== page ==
Anyone who has spent time in Africa knows that creative problem-solving and entrepreneurship is everywhere you turn. That said, a recent report from The Omidyar Network and Monitor Deloitte addresses the need to find more ways to transition the creative energy generated by necessity-driven “survival entrepreneurship” into a high impact, flourishing entrepreneurship sector.
The bad news: entrepreneurs in Africa say there’s a scarcity of capital, infrastructure, skills training, business advisory services, incubators and government incentives. The report also found that there are often unrealistic expectations about the entrepreneurial journey; as entrepreneurs worldwide can attest, the road is rarely short and paved with gold and instead is often long and filled with many ups and downs, failed experiments and thin margins.
The good news: entrepreneurship is gaining traction among Africans as a career path and sector worth attention and investment. The recommendations index in the report contains an excellent series of concrete actions ranging from early-to-late stage financing to education and infrastructure, and then also indicates the mix of key players needed at each stage — including philanthropists, impact investors, civil society organizations, government, educational programs and academic institutions.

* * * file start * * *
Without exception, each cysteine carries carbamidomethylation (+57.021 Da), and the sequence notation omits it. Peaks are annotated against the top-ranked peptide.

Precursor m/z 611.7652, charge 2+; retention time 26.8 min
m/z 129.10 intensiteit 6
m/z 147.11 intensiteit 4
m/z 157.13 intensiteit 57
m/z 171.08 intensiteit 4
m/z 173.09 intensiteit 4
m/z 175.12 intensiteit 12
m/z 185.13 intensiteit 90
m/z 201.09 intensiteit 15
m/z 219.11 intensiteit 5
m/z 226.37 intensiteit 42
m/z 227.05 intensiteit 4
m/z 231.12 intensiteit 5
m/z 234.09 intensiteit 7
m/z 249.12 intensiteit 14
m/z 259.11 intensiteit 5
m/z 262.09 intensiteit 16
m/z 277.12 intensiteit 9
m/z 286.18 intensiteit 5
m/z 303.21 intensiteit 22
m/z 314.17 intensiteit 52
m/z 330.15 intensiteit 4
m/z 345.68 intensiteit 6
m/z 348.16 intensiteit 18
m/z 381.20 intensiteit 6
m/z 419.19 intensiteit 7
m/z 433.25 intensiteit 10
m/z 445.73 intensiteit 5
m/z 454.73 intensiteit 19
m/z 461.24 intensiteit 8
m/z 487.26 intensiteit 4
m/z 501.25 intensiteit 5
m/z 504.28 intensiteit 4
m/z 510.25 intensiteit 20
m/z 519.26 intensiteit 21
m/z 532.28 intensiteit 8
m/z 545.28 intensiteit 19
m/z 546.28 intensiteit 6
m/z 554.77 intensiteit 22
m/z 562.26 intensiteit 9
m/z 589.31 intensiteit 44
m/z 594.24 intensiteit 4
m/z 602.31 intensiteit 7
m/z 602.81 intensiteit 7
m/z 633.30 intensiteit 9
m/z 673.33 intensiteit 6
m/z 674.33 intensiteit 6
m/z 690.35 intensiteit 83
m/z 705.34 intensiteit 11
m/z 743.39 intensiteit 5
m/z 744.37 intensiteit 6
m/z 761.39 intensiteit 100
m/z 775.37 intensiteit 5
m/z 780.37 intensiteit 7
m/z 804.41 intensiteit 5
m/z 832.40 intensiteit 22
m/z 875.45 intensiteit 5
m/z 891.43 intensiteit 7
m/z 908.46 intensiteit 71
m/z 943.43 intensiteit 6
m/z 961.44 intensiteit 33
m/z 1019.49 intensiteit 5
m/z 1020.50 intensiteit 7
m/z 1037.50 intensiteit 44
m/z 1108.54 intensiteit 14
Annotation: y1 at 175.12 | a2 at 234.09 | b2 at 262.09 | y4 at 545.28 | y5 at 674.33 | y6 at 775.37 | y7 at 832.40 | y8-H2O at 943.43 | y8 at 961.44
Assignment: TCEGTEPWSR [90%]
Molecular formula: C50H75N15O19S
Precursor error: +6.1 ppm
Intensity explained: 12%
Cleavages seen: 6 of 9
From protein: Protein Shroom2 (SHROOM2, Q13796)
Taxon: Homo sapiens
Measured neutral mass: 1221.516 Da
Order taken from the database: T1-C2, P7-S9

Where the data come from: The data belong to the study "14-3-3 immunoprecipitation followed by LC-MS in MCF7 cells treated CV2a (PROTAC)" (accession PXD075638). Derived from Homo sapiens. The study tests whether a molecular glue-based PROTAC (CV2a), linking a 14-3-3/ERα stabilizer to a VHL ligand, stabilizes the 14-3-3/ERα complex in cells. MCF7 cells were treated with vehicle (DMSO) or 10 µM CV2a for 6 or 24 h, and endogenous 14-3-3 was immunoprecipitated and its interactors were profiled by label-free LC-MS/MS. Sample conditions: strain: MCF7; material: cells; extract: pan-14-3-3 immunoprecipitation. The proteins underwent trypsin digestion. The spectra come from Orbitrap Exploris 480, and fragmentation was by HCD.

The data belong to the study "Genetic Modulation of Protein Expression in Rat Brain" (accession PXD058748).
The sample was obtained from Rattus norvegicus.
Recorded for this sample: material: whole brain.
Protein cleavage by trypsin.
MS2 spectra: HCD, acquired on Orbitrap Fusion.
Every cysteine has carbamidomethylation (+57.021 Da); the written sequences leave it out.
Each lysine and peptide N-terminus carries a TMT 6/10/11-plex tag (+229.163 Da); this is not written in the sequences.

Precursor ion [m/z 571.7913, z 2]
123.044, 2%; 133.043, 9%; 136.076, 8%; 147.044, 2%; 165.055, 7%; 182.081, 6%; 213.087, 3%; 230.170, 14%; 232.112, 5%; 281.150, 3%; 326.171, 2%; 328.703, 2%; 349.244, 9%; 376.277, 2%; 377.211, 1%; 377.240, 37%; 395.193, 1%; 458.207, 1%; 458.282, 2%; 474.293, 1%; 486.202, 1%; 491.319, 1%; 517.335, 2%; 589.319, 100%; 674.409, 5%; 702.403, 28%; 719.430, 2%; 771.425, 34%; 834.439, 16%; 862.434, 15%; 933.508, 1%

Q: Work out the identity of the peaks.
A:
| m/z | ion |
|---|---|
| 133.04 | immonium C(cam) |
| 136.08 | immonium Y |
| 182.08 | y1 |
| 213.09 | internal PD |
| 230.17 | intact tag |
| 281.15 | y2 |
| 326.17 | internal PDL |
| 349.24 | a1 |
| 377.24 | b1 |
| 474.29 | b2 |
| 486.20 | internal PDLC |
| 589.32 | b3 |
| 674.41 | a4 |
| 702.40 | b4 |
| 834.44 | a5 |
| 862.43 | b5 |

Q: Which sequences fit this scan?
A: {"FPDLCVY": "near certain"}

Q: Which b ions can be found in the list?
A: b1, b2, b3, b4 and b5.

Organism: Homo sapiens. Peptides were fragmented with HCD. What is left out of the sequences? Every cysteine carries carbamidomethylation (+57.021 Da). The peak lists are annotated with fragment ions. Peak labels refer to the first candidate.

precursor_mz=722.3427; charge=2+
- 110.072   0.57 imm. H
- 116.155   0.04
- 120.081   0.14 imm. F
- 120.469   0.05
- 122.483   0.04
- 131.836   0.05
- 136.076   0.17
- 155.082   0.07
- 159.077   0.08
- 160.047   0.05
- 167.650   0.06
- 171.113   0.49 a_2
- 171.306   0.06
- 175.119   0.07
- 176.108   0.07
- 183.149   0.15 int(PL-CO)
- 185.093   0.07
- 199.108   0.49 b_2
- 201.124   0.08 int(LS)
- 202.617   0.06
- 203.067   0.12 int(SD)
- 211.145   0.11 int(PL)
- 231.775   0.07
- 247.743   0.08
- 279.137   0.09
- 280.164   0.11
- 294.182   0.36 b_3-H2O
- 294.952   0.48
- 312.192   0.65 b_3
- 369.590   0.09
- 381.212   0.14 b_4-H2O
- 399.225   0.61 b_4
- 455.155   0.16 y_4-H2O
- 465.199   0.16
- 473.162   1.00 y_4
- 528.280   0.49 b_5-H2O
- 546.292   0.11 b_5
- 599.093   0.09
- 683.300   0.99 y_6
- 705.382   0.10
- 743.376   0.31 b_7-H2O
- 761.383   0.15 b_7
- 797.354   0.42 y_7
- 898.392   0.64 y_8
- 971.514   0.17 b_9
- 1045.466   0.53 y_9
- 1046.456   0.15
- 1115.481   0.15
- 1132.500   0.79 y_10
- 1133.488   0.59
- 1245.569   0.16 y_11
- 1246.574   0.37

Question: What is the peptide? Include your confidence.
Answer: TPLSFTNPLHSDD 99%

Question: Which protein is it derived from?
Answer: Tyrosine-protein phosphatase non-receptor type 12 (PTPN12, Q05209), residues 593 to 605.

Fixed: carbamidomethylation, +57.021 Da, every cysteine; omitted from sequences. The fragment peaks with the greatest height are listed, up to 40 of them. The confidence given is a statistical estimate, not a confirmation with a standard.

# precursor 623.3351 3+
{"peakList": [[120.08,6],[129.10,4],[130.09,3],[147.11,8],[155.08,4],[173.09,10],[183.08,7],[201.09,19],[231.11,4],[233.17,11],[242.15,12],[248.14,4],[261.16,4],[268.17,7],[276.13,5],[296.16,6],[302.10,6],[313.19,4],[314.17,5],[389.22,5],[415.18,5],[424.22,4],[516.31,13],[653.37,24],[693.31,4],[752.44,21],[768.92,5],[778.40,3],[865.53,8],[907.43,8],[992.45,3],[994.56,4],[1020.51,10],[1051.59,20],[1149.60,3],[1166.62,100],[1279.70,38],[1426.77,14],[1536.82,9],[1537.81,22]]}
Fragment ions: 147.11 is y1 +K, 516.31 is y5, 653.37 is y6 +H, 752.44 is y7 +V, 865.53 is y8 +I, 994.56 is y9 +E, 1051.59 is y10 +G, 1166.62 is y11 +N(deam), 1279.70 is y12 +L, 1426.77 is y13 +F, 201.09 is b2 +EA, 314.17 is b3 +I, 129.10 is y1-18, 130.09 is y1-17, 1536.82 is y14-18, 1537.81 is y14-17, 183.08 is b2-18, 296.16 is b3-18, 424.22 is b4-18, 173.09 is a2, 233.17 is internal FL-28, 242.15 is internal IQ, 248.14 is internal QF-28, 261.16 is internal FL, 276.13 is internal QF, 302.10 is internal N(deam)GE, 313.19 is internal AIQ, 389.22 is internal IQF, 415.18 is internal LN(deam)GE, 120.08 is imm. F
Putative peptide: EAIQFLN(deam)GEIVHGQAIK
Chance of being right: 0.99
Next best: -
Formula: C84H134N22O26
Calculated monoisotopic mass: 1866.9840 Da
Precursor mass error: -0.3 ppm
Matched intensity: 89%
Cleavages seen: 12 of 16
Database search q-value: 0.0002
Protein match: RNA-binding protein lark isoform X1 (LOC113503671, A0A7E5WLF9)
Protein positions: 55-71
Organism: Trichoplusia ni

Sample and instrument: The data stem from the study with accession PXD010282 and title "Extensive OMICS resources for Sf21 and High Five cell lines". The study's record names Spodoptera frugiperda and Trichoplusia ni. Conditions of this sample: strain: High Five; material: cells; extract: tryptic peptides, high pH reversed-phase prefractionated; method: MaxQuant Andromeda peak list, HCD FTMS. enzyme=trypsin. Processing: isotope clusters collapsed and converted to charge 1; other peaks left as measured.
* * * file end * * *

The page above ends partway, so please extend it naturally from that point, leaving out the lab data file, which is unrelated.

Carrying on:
I hope this important report sparks conversation, debate, investment and some fantastic new initiatives.
- “Accelerating Entrepreneurship in Africa” is a 48-page report on entrepreneurship in Africa based on interviews conducted in Ethiopia, Ghana, Kenya, Nigeria, South Africa, and Tanzania.
- Photos below are from my trip to visit some of the Philanthropy Secretariat of Liberia‘s featured entrepreneurial initiatives: the Starz College of Technology and Mambhan Agricultural Project. For more information about these projects, contact the Secretariat.